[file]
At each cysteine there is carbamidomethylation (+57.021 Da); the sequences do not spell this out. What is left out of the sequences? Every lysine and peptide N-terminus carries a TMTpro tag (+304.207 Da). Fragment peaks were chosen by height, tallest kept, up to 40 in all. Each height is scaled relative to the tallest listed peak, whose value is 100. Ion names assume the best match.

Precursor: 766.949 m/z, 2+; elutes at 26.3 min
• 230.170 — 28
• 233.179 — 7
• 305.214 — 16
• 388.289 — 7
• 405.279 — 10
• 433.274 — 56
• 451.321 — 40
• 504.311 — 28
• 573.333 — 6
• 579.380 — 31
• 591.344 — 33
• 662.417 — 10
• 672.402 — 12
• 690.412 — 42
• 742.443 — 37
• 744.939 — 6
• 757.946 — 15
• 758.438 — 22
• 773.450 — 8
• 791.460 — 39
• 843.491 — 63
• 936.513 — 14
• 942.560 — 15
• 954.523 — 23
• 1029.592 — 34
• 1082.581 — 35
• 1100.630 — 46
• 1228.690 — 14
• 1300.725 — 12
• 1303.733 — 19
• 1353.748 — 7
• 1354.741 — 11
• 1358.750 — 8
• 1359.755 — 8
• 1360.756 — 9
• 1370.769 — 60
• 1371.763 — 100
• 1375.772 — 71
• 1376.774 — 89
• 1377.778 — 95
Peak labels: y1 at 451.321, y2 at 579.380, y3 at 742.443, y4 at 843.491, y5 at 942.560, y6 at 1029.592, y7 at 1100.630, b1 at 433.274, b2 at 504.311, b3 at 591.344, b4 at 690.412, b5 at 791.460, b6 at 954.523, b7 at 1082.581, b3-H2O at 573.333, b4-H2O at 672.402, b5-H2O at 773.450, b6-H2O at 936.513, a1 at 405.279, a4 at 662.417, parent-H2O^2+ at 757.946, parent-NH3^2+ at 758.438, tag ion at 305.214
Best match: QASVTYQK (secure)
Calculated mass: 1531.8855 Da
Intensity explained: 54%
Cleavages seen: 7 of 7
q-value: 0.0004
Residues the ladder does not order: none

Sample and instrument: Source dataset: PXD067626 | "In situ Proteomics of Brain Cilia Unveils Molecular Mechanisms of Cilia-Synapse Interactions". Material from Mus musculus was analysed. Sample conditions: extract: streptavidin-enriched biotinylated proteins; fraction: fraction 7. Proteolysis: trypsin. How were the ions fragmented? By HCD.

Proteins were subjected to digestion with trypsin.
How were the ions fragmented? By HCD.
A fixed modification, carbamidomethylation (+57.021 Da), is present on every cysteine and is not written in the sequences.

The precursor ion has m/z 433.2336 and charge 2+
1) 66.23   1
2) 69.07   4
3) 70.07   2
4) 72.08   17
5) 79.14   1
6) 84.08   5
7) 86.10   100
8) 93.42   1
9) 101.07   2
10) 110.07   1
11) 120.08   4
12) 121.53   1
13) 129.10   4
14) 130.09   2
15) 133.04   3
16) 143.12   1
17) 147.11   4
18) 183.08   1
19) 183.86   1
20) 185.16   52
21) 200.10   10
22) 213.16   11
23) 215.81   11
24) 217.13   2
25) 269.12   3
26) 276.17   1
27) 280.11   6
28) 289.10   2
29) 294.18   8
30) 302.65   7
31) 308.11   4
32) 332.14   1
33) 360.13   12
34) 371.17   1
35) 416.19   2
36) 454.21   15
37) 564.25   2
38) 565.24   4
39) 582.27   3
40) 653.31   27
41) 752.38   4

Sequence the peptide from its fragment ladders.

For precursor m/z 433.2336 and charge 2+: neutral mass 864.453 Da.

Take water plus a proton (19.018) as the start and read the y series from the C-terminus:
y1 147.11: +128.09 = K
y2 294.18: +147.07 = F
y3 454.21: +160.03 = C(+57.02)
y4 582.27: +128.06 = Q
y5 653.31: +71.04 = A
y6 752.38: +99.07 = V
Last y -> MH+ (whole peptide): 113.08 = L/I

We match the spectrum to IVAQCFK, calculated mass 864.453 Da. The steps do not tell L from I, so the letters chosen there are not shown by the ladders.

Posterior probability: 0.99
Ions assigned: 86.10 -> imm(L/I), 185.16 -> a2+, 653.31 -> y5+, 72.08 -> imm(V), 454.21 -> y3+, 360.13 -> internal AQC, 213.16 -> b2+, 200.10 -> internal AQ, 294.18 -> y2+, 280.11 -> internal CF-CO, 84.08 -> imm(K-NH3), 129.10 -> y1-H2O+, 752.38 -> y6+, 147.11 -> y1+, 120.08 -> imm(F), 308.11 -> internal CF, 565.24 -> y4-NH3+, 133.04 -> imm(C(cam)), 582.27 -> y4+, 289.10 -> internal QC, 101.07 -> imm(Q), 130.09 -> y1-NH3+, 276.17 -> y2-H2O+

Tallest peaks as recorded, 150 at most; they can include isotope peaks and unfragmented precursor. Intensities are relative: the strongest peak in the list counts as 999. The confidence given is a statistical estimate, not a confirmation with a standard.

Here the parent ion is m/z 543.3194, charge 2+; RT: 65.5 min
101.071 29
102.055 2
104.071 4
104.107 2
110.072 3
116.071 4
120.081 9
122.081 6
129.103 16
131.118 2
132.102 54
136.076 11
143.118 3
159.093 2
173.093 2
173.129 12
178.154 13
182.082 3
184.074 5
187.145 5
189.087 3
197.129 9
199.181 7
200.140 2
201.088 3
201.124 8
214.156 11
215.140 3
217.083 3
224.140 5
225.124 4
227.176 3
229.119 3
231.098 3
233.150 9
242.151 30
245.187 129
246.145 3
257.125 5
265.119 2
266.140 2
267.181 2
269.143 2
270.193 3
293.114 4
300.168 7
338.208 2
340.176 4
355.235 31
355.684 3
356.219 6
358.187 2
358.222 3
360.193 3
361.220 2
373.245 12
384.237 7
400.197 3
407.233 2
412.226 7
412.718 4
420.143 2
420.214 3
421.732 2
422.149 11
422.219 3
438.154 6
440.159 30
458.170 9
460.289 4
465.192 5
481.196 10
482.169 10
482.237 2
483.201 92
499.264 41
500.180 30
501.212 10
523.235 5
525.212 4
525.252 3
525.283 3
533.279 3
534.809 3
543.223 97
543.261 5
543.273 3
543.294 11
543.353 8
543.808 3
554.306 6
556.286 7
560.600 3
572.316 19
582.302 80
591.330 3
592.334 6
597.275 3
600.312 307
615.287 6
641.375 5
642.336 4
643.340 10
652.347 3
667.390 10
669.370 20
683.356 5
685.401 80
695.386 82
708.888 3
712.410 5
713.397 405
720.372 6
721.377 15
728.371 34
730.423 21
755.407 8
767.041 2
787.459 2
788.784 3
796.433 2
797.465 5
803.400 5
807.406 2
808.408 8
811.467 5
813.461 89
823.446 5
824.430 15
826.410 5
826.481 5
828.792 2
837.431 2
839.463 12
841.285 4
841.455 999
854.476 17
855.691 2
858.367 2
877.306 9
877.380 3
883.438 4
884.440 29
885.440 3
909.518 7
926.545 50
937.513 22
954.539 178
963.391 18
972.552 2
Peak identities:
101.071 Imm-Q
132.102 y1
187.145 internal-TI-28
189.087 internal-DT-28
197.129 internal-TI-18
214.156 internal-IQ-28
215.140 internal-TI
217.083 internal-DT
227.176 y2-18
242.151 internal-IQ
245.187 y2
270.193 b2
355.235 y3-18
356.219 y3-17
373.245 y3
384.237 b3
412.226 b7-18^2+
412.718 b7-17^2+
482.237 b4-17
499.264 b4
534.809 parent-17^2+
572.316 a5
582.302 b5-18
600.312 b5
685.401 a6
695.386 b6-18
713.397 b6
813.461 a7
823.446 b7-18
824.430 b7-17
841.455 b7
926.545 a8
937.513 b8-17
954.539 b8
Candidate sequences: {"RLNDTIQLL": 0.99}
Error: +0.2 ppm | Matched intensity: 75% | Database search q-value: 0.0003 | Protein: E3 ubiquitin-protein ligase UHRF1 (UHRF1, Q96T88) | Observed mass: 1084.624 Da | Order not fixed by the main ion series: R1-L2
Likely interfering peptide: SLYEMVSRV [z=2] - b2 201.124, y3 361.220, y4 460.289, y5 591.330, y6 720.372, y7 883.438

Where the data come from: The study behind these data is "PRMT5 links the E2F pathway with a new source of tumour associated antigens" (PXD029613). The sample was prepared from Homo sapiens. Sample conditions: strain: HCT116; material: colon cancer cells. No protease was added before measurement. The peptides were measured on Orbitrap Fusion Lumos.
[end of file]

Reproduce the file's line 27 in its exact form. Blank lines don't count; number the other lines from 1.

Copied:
• 1029.592 — 34